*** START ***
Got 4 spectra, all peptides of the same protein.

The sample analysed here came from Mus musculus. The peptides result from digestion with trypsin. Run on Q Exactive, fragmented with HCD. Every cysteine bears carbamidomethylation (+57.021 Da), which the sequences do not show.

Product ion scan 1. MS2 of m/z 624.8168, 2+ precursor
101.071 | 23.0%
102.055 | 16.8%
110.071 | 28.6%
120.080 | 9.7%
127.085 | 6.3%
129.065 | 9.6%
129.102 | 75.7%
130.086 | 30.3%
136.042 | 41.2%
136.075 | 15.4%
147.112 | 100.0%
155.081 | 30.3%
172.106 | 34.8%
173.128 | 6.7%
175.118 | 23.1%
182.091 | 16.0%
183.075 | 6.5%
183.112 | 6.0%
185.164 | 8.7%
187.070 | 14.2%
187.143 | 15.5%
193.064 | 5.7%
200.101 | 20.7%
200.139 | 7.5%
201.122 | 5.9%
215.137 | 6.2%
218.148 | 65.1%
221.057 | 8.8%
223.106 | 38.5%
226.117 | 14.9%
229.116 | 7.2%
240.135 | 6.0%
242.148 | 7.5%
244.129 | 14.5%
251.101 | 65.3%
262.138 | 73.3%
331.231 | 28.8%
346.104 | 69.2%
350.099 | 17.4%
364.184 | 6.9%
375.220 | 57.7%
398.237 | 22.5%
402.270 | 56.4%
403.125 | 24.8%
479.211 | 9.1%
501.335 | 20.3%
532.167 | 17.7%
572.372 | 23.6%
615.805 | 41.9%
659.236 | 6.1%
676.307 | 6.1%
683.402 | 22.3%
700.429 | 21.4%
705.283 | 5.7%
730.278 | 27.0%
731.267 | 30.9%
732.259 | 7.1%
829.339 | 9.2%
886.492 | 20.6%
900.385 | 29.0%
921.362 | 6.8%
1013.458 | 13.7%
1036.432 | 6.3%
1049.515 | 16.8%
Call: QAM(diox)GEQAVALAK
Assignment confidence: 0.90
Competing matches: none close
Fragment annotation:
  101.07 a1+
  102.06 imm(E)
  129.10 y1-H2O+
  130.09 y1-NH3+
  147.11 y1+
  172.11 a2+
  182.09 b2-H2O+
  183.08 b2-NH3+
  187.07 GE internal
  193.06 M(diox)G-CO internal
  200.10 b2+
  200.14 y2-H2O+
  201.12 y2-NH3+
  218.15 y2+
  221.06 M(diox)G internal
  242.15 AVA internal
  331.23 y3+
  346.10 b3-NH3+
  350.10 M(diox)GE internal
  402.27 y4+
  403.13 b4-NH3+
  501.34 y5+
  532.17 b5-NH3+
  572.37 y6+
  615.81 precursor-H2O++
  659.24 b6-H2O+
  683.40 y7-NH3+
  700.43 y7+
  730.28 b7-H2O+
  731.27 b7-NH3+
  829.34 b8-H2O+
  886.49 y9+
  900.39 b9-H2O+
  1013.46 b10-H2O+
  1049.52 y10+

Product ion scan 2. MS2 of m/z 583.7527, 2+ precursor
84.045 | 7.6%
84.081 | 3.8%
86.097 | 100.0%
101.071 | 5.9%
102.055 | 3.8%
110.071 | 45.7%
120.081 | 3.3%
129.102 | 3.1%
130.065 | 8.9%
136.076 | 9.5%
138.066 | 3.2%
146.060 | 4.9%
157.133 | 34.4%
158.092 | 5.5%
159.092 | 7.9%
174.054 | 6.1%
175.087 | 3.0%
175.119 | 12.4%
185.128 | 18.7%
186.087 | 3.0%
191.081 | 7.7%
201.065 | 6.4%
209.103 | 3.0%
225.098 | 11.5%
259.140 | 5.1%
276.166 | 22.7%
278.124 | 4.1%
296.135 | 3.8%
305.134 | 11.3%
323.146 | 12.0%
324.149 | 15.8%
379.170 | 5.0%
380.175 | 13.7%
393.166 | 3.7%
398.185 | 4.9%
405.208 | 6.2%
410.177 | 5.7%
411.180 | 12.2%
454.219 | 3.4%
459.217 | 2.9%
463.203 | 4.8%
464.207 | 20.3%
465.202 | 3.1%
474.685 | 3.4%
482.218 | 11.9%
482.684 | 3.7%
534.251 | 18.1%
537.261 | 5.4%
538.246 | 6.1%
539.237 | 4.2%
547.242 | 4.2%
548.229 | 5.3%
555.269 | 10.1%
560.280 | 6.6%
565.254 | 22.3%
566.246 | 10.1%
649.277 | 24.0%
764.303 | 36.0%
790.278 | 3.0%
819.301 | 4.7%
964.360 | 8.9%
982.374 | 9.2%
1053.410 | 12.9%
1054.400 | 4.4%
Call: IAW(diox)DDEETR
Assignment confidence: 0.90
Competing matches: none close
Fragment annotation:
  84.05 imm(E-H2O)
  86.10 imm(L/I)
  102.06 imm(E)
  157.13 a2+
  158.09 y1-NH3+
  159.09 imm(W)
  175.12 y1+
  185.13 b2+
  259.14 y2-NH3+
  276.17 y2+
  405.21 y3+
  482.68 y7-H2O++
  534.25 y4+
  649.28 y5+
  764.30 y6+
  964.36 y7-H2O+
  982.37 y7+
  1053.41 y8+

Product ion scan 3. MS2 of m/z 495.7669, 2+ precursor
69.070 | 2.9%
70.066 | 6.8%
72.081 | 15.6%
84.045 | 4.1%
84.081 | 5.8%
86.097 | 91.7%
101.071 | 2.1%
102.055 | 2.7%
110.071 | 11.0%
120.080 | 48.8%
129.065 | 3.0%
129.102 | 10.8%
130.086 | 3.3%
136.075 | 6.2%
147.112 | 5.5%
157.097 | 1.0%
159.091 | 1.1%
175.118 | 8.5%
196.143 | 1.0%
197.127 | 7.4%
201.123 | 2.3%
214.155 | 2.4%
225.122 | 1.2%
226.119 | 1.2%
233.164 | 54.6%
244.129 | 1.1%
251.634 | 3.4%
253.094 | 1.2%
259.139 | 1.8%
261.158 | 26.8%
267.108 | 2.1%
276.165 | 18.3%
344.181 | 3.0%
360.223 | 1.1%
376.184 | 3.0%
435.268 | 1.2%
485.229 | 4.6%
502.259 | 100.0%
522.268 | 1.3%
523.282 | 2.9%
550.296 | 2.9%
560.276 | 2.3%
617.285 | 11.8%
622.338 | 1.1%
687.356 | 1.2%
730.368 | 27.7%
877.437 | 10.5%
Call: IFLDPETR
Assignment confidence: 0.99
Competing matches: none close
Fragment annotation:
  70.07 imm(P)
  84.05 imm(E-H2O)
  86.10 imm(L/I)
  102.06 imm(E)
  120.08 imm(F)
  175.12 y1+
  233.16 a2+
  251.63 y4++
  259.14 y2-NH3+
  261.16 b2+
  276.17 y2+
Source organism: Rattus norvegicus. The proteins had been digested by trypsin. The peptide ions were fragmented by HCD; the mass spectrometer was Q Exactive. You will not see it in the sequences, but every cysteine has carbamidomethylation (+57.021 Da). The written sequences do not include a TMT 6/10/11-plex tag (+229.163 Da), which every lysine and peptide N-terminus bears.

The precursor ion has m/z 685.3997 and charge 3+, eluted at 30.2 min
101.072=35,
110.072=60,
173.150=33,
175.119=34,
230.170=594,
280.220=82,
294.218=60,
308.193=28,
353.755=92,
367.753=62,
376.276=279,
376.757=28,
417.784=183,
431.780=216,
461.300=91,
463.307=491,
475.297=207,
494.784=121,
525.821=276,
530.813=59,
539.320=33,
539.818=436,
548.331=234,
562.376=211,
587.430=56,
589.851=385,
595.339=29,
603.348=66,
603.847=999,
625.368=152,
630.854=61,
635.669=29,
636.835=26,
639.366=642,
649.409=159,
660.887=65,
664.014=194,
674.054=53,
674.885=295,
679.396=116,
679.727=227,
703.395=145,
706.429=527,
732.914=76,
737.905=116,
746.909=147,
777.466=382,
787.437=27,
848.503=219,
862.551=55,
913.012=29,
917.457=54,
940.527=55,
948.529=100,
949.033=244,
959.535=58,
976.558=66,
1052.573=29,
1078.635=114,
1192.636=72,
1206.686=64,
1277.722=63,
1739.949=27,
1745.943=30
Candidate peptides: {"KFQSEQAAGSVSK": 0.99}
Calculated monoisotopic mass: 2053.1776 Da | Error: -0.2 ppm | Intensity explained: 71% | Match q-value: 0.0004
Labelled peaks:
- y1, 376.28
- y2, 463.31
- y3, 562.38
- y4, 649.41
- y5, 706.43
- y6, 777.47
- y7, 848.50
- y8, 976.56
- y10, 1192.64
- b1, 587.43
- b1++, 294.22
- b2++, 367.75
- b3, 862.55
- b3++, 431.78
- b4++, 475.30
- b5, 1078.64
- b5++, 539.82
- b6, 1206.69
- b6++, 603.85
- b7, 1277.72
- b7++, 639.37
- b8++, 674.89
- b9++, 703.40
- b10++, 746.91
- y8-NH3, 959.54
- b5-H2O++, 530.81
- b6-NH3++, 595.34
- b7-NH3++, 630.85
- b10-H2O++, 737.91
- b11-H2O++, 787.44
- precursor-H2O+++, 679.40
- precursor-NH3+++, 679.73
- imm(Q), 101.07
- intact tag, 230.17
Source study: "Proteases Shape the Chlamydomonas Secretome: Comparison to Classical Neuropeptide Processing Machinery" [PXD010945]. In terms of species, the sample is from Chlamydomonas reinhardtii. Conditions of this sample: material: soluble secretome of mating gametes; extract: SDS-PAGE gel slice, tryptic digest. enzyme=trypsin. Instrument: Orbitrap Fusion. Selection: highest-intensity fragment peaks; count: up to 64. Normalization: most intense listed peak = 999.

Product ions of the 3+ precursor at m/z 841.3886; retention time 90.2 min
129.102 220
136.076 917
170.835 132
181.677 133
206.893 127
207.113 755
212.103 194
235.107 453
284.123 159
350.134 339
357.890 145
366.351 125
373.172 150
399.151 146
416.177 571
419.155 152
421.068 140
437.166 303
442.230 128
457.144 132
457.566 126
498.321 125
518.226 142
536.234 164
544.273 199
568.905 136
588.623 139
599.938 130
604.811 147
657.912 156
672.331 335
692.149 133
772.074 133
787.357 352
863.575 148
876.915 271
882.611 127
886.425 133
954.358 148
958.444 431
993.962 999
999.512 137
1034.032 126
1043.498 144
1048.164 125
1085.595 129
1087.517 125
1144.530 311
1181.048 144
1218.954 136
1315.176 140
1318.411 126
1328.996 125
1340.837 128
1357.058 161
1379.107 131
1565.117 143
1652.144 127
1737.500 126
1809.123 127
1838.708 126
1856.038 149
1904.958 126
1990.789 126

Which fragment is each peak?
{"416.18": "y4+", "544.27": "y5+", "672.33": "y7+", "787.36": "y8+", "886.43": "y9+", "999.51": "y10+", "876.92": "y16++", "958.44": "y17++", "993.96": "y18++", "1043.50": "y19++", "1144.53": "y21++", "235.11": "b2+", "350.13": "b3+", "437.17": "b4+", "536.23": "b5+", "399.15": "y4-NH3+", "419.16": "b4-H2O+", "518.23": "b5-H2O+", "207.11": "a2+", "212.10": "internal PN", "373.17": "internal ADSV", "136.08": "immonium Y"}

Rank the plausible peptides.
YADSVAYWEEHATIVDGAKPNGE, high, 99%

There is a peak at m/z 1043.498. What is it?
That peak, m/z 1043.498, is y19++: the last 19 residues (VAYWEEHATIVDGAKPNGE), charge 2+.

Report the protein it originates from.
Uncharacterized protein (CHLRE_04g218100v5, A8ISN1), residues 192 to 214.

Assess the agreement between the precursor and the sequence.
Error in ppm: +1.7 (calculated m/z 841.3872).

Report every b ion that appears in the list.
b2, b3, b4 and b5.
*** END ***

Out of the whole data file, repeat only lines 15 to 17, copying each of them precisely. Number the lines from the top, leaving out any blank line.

155.081 | 30.3%
172.106 | 34.8%
173.128 | 6.7%